Agents, Rovers and Cricket Loving Owners
Grosvenor House Publishing
£12.99 or £7.99 direct from www.rovertaken.co.uk
In 2010 the Venky poultry manufacturing family from India bought Blackburn Rovers. After selling more than £40 million of playing talent, and witnessing key members of the club’s administration exiting, 18 months later the East Lancashire club was relegated. Meanwhile the new owners continued to put their trust in an inexperienced manager. Steve Kean’s recent resignation was wildly celebrated by fans and author Michael Blackburn.
1) Why did you write this book?
Football used to be a laugh but in recent years I have become disillusioned with the game. After the Venky takeover I became frustrated with the way the club was heading and angry about how the story was being reported by career journalists who have little real passion for Rovers.
2) Surely Rovers relative lack of support means the second League is where they should be?
Football should never be about the numbers you get through the turnstiles. Rovers’ crowds are excellent considering the size of the town and the number of big clubs in the North West. We deserve to be in the Championship because we were relegated from the Premier League, but I have never had an inferiority complex about mixing at the top table with bigger cities with greater commercial appeal.
3) What’s wrong with agents in football?
It is important that any young person entering into contract negotiations with a multi-million pound corporation has some form of professional representation. But the financial rewards for agents, certainly at the top end, are just totally out of synch with the role they are fulfilling. Between October 2010 and September 2011 Premier League clubs paid £71.8 million to licenced agents. It is not good for the game or society or even the people they represent.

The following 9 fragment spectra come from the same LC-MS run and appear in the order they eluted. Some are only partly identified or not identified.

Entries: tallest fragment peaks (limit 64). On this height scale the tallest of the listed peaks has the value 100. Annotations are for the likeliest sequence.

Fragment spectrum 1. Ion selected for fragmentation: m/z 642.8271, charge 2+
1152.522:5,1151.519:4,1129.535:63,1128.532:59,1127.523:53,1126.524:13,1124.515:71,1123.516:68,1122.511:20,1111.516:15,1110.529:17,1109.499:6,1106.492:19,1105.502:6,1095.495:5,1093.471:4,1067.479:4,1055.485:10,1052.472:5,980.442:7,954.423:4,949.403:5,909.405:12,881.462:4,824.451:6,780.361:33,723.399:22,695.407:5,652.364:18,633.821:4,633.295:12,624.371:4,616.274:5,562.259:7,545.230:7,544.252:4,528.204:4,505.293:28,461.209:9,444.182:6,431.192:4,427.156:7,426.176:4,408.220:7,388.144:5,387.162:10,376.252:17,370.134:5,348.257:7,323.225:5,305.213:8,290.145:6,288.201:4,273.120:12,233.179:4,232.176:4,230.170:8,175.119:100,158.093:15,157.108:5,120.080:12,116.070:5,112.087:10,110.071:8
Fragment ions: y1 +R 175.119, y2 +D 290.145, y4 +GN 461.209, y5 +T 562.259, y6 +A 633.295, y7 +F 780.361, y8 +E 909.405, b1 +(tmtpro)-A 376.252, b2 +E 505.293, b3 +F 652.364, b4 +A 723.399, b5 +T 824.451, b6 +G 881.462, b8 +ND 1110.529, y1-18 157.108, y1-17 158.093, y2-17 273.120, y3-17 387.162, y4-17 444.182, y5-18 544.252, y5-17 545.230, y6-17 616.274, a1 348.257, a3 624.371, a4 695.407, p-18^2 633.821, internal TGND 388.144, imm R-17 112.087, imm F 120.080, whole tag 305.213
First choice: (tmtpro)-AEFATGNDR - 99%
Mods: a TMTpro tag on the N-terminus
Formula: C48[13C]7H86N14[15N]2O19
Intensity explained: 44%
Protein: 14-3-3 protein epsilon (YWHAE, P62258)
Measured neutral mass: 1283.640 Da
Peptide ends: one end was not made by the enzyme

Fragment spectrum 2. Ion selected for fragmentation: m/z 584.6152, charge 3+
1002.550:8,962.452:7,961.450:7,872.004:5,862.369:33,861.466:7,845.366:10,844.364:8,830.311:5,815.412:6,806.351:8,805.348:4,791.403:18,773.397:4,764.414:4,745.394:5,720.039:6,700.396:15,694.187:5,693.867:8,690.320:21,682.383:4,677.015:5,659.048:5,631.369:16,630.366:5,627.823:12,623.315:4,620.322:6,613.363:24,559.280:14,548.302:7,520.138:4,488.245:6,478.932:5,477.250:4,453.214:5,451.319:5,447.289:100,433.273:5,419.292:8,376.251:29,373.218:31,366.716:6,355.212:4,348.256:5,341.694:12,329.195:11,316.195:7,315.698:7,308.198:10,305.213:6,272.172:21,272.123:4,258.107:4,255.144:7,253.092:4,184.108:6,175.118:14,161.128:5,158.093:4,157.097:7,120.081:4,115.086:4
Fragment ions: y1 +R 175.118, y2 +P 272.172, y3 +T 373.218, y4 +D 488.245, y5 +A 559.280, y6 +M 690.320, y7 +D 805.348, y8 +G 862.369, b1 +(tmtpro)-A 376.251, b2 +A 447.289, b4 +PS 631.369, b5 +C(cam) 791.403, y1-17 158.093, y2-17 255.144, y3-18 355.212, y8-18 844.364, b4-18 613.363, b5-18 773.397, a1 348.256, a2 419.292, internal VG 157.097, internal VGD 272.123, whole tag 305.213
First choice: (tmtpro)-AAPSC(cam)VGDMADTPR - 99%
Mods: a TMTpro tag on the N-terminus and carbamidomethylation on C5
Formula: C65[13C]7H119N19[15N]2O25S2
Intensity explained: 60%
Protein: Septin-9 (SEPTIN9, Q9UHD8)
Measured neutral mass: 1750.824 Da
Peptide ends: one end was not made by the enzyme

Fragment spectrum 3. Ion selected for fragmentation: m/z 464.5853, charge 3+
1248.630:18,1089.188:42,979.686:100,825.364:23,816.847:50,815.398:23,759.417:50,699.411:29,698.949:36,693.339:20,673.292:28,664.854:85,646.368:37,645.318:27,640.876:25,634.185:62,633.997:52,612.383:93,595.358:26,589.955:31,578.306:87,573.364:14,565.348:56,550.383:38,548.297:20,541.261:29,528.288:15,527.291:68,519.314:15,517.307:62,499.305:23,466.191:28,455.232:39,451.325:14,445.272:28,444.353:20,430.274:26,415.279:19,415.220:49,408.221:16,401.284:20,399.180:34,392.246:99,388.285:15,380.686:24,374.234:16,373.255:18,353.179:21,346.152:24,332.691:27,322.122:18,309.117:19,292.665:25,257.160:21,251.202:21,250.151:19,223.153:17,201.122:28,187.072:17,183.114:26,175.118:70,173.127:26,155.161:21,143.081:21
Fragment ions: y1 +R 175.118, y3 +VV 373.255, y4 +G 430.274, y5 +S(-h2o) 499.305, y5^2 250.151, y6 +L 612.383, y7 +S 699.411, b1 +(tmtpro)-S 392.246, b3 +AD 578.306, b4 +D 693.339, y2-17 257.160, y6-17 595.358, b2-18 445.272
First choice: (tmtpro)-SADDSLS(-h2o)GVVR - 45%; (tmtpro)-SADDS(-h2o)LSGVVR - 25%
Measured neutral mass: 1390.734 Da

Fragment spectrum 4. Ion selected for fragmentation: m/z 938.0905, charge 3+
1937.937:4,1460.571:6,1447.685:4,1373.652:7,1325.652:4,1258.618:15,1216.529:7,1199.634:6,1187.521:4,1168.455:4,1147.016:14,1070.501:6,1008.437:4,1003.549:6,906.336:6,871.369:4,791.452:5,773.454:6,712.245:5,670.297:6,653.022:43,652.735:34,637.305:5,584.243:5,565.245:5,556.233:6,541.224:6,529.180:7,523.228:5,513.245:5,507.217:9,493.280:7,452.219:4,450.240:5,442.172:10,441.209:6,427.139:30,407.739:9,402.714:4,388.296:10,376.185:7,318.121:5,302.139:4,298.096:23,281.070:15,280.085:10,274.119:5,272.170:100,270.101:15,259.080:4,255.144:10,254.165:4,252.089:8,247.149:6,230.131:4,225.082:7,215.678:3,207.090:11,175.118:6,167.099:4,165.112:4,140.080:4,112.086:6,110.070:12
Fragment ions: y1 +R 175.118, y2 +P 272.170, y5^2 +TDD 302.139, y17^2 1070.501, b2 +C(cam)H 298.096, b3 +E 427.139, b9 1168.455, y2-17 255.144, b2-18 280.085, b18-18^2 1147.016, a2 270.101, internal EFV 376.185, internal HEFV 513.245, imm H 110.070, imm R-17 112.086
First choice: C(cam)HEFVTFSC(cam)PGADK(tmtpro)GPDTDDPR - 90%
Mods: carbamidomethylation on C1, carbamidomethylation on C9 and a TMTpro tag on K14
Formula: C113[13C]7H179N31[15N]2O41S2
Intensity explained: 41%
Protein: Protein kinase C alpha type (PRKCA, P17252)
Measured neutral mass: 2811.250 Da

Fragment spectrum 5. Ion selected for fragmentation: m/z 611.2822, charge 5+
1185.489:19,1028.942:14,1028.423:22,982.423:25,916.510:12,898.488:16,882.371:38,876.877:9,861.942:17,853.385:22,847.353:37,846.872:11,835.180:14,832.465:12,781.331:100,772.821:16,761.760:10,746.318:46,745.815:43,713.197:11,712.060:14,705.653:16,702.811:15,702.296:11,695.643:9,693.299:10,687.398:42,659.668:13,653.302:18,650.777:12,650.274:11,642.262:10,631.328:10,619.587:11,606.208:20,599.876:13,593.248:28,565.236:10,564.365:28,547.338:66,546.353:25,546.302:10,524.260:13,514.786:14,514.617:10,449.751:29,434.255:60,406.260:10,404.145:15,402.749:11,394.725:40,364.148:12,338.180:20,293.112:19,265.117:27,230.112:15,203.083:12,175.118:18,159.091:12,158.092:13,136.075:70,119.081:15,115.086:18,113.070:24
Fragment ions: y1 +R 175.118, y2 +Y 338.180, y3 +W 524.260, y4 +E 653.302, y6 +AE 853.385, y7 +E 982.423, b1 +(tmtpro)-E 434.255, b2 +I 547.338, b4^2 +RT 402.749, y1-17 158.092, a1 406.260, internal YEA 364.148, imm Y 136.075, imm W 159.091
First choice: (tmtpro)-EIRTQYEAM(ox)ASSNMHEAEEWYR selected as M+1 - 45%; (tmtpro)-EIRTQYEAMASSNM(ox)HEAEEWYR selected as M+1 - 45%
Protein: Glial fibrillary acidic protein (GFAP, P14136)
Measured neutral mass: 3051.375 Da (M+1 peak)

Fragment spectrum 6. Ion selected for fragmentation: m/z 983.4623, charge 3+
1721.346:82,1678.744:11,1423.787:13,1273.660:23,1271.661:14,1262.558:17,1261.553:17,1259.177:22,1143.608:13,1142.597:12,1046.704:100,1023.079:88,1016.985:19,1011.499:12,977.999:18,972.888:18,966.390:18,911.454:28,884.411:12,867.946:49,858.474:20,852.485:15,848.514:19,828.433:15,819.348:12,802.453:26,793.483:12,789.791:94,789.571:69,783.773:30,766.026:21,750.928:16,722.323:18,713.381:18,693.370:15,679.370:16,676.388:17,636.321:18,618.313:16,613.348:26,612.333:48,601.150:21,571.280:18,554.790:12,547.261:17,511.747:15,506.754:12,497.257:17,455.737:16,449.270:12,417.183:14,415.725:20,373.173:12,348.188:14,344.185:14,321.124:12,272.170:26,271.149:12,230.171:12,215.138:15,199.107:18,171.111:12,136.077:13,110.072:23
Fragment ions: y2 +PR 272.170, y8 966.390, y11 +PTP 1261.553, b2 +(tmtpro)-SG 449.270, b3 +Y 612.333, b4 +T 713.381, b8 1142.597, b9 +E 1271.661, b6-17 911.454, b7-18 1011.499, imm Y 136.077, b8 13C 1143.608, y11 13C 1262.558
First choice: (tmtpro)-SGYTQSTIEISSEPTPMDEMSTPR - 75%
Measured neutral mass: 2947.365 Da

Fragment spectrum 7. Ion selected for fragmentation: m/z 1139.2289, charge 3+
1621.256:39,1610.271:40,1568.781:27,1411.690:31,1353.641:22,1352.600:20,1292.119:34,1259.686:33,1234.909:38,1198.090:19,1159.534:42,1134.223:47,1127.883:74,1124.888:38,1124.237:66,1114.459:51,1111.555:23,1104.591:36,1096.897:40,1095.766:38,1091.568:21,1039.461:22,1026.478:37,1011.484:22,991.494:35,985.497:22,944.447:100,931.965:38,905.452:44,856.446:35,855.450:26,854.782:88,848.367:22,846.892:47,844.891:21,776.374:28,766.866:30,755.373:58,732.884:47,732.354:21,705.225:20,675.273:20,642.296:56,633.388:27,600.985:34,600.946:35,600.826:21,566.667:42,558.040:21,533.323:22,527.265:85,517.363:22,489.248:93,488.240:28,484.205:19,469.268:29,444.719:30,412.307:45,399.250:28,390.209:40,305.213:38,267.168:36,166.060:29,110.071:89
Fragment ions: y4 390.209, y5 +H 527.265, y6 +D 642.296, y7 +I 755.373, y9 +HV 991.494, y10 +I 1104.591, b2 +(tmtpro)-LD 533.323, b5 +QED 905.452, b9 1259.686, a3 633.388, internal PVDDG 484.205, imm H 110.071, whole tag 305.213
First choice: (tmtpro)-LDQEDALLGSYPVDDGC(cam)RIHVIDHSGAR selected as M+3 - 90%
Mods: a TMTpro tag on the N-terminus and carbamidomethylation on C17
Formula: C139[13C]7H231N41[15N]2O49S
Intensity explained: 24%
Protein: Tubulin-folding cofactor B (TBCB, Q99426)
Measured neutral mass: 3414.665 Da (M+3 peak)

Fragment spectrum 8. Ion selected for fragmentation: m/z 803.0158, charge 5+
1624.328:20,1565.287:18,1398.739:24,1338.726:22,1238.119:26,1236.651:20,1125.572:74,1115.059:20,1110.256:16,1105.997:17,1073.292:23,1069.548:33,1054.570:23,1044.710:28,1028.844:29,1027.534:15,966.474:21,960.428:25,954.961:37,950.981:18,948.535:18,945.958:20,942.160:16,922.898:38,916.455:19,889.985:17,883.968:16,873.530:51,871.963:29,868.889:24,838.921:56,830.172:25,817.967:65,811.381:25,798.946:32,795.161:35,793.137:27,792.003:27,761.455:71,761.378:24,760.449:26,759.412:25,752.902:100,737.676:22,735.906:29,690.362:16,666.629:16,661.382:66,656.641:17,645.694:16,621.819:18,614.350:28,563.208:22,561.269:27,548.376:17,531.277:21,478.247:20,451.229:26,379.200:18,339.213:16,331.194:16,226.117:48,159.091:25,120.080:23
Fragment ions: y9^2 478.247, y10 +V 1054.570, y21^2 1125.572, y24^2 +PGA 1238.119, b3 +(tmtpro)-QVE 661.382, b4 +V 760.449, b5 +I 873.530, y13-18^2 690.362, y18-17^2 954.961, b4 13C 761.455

4) Have you been able to work out why the Venkys bought Blackburn Rovers?
Mrs Desai, the Venkys driving force at Rovers, said the purchase was to gain recognition for the Indian brand in different international markets. That has worked and Venkys are now a household name. I doubt there are many Rovers fans eating chicken lollipops but I am sure there are fans of other clubs who do so.
5) What makes you believe football is a closed shop?
Football will always be great but if you want to challenge those in positions of power then don't expect a long list of people rushing to speak to you. Look at the difficulty Clarke Carlisle had when he made the recent BBC documentary "Is Football Racist?" Carlisle is the Professional Footballers Chairman, a BBC pundit and a former Premier League player. Yet he really struggled to get people in the football world to speak publicly about the problem. I found the same thing with Rovers and no one involved with the club would answer my legitimate questions. It has been the same for the various Rovers fans groups who have emerged in the last 18 months.
6) Was the media’s portrayal of Steve Kean as a dignified man warranted?
Anyone can be over-promoted. Anyone can lose football games. The driving ban, where his claim about having his drink spiked was unceremoniously rejected by the judge, left a bad taste and I remain totally unconvinced that he needed 24-hour bodyguard protection. He also constantly attempted to put out media messages that were clearly at odds with reality and in the end he made it really difficult for Rovers fans to do anything but dislike him.
7) Were the media accurate in reporting Rovers fans protests as foolish and violent?
The protests were justified, necessary and peaceful. It was never the organised campaign of hatred and vitriol that was reported. It was proper football fans exasperated with the direction our club was heading. 100% of Rovers fans disliked Kean. 100% - think for a moment what that means. All the information is out there and I would urge people to read the facts and then try to tell me the protests were not justified.